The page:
And like a baseball player sliding into Home base in slow motion, the crowd surging in delicious honey paced delight to its feet, the enemy player’s faces melting into dismay, I wrote out the last ten, five, one word, and was done.
Done! The story is finished, the last chapter is complete, the good guy has done his best and the bad guys have retreated grumbling into the shadows, cursing and gnashing their teeth. Now, am I going to have to go back and rehash, rewrite, cut and slash, dissect and analyze, prune and tighten? Indubitably. I’m going to have to parse and work work work till my second draft is the glittering, formidable novel I’ve been imagining while swinging in my hammock out in the lazy afternoon sunshine, sipping on mojitos and listening to Mika.
Take a deep breath. Open your novel in Word. Place your mouse cursor on the side bar, and find a random quote:
Page 84: Julia slid into a seat next to Eric, and opened her book to where her finger had it divided. Thomas sat down next to her, and forced himself to pay attention.
Page 102: Leaving the library, the two of them had discussed in eager tones how they might execute their strike. Bolt cutters, gloves, flash lights, a crow bar – all of which should be purchased in cash.
Page 28: Thomas slowly sifted through Eric’s tale, trying to imagine those final weeks as the two boys dared each other to further extremes. The darkness beneath those buildings, the run in with the cops.
Page 124: “Yes,” said Thomas with a sigh, and then gave Martha a smile, “Jormusch is at it again.”
“You’re fucking kidding me,” she said, stopping and turning to face him. Pedestrians parted about them like water around a rock.
Page 139: Eric shook his head slowly, “No, I don’t think that’s it. Look, if his goal was to get both of you, to make you both – lose hope? Then he did the right thing. If he’d attacked you, he would have solidifed your sense of self worth.
Page 16: But it was her, unmistakably her, wearing a thin black sweater under a bright red and puffy sleeveless vest, something that looked to Thomas like a fashionable and toned down life jacket.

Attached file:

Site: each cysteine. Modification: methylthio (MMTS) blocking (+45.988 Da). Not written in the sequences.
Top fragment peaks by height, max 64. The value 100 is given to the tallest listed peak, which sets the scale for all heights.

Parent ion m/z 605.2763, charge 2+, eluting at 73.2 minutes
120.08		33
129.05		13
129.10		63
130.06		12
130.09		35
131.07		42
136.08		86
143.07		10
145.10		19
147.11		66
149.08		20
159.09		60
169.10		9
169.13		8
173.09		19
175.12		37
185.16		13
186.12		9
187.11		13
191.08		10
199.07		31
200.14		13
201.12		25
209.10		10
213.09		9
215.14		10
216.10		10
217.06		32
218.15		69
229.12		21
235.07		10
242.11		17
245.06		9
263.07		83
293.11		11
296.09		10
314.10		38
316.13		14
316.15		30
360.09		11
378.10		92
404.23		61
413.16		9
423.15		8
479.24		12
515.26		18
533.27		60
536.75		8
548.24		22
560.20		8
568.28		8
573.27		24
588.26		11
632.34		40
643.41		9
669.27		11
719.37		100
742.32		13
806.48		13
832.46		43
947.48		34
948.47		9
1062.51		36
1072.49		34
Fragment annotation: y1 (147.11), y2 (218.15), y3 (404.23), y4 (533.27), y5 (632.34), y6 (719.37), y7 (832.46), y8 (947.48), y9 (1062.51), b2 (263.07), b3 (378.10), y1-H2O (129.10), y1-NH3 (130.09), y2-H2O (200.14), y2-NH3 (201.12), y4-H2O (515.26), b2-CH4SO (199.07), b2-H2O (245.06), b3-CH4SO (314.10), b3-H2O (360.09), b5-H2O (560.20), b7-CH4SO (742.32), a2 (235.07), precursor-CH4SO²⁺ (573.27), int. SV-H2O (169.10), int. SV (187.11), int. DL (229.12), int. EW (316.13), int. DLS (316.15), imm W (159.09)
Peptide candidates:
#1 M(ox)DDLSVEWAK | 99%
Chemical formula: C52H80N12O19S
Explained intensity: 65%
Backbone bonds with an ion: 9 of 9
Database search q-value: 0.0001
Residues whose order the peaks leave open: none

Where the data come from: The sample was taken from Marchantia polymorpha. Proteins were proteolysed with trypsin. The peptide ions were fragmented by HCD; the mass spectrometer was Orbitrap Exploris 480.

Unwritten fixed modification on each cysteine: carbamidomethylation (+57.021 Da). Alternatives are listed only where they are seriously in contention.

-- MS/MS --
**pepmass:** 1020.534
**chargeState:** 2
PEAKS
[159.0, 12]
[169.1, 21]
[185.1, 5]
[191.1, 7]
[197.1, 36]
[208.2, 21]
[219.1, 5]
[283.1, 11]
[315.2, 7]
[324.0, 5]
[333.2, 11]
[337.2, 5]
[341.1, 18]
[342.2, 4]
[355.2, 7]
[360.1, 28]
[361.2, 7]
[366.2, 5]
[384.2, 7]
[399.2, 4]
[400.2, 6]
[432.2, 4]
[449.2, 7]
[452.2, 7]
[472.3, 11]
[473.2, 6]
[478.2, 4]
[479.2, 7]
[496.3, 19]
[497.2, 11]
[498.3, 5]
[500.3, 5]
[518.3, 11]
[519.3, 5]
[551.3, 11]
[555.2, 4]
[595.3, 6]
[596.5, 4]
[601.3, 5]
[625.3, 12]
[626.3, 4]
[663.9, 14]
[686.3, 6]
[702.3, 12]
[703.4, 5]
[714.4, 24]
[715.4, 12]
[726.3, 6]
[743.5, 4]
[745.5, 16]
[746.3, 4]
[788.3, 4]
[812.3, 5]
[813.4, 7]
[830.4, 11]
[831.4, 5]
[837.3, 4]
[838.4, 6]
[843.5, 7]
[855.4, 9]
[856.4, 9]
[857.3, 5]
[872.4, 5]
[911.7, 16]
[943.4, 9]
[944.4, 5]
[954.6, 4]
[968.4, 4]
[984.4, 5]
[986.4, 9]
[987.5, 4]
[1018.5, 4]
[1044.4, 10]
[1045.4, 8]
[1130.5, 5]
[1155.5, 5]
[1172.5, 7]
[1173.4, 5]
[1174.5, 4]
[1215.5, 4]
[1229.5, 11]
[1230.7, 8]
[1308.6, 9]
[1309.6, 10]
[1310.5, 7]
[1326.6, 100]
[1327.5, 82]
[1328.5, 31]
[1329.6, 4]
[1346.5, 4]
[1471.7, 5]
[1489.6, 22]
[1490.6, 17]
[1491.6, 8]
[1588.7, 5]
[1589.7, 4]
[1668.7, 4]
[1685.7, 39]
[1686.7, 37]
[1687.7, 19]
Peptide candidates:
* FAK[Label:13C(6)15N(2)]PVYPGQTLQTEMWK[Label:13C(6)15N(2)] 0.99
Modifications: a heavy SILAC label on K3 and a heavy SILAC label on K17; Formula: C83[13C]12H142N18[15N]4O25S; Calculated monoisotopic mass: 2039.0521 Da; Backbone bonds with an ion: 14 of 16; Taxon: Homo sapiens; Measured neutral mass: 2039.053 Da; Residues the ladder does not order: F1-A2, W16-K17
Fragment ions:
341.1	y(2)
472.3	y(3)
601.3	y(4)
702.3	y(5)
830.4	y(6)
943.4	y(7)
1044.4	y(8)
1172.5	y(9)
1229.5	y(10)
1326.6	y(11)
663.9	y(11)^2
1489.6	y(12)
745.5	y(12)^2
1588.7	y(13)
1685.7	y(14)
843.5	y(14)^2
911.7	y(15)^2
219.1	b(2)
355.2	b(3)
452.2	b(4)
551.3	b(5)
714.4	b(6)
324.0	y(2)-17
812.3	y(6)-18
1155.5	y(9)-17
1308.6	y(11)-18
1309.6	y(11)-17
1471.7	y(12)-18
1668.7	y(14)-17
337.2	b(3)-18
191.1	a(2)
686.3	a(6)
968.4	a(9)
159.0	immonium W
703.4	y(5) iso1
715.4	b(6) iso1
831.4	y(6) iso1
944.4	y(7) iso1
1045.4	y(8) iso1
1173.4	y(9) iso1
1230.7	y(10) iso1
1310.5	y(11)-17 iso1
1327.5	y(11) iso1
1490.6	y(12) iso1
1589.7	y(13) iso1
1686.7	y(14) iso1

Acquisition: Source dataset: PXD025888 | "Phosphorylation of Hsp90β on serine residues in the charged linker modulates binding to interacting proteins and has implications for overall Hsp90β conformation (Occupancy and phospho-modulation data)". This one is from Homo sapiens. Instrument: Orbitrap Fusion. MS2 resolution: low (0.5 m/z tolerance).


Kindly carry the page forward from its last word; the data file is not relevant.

I remember writing each page, each line, the thoughts bubbling through my mind as I scribbled it down, where I was going, what I had just finished, the doubts and concerns and elation and impatience. My novel! 150 pages in Word, 90,000 words, about 450 pages in a regular book. All crudity and unrefined, an oafish, drunken boor, but ready for a make over, to be shorn of his beard and unsightly muttonchops, to be dressed up in designer clothing and then unleashed upon the masses.
Will people like it? Will people like Thomas and Julia, will they despair when Julia falls, will they come round and end up liking Martha? And Eric, brilliant, shattered Eric, lost till the end – what will they think of him?
Now – I just read all of Stephen King’s On Writing, and he sternly recommends putting my novel away in a drawer for six weeks and forgetting about. Put all thoughts of Buffalo, of that failed exorcism 150 years ago, of Henry weeping in the shadows of the hotel room closet out of my mind. Fuhgeddaboutit, move on, work on something new. And then, after I’ve moved on, pulling it back out and reading it with a fresh and critical eye. That’s when one can best pull out the knife and kill one’s darlings, shear away the fat, catch the mistakes and plot holes. But ah! I want to go over it now, want it taut and shimmering by tomorrow, and sent out to my first readers pronto!
But no, no no no – wait, pause, catch your breath, savor the moment and then move on. Alright. So be it. I’m going to go and open a bottle of beer, play some good music, dance around my room, imagine the endless success that this book will garner me, and then tomorrow awaken to a gray, sober world, in which I’ll tackle new projects with this set aside.
Ah ah ah! I’ve finished, I’ve finished, and I’ll post the Mika video here below to sum up my mood, my energy, my hopes and desires!